We recently had the following question from one of our clients:
‘Is there any benefit in kind for lending employees money? We have an employee with some payday loans which they are paying around 90% APR. If we lent the money and deducted payments from their salary he would pay it off in around 4 months and massively reduce the stress on him.’
A great question!
The tax position with loans to employees is that loans of £10,000 or more per employee, which are either interest free or at an interest rate below the official rate used by HMRC (currently 2.5%), must be declared on a form P11D and will result in tax payable by the employee and class 1A national insurance payable by the company.
Provided the loans are kept below £10,000 per person throughout the tax year, there are no reporting requirements and no tax or NI to pay. If, however, the loan does exceed £10,000 at any time, the benefit will be calculated on the whole amount not just the part that exceeds £10,000.
Tax on a £15,000 interest free loan for a whole tax year to a basic rate taxpayer would be calculated as follows:
£15,000 * 2.5% = £375 * 20% = £75
The rules for directors are exactly the same, however for close companies (most small and medium size companies) there is a sting in the tail- section 455 tax.
A close company is a limited company with five or fewer ‘participators’, or a limited company of which all the ‘participators’ are also directors. For most small limited companies, ‘participators’ will just mean shareholders or their close relatives.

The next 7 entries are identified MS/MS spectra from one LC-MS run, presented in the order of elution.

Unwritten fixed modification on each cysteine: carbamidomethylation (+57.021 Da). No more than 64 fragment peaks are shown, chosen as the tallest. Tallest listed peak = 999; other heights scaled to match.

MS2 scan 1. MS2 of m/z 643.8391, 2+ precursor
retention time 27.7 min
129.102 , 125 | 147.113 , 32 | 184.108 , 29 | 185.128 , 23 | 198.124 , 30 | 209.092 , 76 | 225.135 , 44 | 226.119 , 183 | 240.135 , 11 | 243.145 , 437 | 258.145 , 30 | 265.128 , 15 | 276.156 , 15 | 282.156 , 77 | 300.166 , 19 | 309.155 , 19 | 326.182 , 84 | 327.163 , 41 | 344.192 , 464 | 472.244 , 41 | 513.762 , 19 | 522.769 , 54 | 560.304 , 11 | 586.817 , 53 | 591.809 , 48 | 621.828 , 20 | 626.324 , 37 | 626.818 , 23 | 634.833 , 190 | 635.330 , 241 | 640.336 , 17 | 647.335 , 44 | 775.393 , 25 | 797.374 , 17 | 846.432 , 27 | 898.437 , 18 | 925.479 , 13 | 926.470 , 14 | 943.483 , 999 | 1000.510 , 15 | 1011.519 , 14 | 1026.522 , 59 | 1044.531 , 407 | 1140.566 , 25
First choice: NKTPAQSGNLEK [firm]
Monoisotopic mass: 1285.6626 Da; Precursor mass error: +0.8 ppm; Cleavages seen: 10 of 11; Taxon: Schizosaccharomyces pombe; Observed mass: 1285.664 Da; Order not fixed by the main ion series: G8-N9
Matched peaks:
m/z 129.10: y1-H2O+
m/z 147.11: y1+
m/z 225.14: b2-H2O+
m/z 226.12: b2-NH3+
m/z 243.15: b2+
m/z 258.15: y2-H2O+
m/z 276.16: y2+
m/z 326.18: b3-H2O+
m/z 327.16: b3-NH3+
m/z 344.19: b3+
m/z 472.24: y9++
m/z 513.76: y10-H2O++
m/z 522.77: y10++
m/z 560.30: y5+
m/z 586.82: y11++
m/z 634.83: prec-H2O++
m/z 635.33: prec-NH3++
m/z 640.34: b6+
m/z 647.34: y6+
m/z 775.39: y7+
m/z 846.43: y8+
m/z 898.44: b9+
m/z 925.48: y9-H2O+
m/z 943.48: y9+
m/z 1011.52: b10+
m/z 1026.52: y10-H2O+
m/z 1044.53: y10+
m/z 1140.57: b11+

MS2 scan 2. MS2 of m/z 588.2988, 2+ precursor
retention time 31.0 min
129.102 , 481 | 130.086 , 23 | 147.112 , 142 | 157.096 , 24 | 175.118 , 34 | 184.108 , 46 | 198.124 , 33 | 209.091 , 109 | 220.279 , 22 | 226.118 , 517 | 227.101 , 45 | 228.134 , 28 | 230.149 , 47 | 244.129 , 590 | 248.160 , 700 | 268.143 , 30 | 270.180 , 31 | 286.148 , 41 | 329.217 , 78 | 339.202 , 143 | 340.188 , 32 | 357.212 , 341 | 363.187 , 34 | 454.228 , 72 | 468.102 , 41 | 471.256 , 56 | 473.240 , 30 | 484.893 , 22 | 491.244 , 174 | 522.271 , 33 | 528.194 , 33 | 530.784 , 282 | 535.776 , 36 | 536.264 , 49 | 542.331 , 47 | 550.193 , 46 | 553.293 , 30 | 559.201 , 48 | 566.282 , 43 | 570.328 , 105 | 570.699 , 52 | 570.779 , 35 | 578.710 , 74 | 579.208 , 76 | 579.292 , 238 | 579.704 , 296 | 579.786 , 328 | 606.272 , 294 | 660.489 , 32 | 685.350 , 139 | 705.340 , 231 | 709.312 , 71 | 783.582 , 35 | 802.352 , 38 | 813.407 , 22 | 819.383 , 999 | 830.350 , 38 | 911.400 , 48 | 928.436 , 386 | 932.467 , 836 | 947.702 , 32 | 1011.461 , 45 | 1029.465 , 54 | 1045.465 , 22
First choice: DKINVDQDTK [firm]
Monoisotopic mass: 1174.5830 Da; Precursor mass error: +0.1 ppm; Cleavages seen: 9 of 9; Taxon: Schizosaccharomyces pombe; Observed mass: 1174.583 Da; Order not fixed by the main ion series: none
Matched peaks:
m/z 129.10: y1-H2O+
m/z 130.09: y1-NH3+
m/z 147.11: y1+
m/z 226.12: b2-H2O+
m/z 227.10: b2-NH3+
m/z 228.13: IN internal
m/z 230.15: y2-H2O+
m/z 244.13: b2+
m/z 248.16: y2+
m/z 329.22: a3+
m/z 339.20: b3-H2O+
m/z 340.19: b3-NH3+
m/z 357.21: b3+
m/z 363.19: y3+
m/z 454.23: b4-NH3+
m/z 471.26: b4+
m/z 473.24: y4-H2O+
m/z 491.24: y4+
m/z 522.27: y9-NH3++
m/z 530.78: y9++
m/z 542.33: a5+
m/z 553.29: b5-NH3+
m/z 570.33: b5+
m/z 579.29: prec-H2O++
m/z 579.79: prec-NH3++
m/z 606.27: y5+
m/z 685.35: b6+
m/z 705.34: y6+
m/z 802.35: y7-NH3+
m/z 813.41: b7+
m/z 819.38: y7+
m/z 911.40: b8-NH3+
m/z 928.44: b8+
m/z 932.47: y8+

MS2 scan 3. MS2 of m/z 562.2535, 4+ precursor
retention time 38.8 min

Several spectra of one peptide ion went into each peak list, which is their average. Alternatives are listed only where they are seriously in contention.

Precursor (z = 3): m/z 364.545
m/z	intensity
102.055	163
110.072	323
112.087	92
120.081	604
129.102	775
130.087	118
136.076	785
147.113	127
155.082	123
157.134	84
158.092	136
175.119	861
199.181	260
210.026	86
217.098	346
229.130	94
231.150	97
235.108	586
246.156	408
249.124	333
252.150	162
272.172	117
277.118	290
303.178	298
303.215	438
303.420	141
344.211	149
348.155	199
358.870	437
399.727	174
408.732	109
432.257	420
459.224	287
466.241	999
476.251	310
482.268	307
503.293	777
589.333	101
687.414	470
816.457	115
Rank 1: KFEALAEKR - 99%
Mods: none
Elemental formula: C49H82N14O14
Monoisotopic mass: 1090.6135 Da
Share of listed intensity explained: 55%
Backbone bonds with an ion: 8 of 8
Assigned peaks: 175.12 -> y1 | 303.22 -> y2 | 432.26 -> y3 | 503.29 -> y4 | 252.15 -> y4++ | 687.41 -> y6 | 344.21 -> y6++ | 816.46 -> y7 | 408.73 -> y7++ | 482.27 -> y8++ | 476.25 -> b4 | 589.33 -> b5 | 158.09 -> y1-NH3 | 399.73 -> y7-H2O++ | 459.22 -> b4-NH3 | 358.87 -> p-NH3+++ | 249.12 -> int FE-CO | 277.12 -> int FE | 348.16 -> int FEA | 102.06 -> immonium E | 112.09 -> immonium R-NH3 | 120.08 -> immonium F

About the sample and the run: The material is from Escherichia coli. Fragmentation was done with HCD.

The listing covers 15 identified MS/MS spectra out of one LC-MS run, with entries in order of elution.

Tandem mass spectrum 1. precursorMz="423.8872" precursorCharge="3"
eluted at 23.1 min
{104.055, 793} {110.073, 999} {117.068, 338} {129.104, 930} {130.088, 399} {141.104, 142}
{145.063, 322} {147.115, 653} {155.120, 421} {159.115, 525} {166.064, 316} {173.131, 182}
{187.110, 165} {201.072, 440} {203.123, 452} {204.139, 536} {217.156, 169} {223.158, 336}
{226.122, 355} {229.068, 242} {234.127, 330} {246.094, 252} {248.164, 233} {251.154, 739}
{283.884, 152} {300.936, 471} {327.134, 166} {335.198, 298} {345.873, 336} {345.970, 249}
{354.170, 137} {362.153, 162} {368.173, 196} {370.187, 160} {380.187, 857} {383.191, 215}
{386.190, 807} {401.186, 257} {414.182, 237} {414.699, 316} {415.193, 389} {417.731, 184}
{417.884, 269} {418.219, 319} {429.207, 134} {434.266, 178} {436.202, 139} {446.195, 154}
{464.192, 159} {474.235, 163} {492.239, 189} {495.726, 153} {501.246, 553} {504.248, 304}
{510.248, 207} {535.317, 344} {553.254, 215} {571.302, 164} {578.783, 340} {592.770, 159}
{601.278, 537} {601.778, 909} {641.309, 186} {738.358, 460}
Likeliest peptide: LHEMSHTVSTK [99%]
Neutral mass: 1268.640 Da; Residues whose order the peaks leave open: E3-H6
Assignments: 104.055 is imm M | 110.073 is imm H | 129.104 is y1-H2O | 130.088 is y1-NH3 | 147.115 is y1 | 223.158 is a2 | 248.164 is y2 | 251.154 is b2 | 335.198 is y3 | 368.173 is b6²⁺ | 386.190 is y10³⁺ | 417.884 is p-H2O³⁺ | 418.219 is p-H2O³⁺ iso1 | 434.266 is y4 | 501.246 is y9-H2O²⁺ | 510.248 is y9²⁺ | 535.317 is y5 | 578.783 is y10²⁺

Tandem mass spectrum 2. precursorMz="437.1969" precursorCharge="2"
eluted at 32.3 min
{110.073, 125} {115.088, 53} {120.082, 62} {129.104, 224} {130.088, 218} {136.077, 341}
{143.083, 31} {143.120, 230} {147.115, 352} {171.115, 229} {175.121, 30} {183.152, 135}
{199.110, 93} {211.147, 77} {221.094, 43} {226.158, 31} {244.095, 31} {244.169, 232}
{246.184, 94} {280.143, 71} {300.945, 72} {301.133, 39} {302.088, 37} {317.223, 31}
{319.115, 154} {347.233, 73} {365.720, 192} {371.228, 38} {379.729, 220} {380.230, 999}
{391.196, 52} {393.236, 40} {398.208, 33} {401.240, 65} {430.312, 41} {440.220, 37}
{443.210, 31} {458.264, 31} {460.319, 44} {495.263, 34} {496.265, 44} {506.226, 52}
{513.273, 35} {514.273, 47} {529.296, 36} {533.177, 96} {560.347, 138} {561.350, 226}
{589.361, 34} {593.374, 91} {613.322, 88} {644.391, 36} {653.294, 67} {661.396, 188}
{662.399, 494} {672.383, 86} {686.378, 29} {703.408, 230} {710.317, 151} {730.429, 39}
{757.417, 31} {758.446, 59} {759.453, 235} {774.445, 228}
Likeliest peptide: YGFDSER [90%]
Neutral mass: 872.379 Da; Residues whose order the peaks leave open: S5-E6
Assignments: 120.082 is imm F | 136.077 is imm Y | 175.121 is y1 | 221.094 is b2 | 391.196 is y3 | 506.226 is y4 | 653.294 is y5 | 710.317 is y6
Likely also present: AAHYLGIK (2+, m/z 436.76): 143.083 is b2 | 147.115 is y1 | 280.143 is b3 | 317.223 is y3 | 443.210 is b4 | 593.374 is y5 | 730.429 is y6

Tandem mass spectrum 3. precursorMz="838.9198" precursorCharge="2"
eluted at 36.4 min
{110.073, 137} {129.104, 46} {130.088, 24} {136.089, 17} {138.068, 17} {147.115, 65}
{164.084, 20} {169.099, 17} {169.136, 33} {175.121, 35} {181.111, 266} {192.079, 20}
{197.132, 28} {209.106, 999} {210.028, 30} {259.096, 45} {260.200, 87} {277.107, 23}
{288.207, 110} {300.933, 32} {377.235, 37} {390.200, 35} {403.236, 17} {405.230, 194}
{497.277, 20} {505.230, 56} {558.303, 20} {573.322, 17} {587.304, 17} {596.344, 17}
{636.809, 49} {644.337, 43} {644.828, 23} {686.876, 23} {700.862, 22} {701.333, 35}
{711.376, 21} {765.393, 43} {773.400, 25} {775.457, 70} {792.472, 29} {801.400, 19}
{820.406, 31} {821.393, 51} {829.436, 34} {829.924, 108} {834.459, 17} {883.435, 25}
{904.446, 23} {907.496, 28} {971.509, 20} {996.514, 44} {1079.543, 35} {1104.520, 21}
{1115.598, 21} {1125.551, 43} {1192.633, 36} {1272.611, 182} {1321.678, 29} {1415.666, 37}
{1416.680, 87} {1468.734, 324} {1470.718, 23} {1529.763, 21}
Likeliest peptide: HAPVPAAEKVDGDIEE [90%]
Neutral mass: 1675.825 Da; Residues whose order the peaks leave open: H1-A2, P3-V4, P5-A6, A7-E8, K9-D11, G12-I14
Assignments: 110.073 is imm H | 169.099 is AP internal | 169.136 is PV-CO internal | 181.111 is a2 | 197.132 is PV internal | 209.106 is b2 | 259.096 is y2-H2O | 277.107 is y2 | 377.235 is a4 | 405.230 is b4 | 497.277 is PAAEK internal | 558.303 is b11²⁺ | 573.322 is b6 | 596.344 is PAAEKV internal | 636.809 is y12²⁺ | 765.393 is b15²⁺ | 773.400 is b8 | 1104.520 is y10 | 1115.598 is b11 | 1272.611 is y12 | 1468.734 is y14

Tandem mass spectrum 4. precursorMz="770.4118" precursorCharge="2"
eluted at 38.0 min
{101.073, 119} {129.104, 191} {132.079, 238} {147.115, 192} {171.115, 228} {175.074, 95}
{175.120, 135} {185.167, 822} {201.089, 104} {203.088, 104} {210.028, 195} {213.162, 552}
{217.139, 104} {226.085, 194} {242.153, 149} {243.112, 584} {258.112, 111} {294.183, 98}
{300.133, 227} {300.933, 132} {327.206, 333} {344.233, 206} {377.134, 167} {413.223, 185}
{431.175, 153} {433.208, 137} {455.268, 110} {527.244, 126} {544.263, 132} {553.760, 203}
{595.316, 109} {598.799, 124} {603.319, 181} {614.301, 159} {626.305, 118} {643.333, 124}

If you have an overdrawn loan account with your own limited company – i.e. the company has effectively loaned you monies, then if the loan is not repaid within 9 months of the financial year end the company has to pay 32.5% s455 tax based on the loan balance at the accounting year end. However, that tax is repayable to the company 9 months after the end of the tax period in which the loan is repaid.
Notwithstanding the tax implications above, short term loans from your own company could still be helpful.
It is important to make sure that any loans made are properly documented in the books and records. We would recommend that you ideally get agreements set up, particularly for staff, and ensure you have the authority from the employee to deduct the loan repayments from their salaries. It is essential you seek advice from your HR adviser to avoid the possibility of making an illegal deduction and being liable for breach of contract.
If you need more advice in respect of the tax aspect of loans to employees please contact Jan Friend.
The content in this blog is correct as at 24/02/2020. See terms and conditions.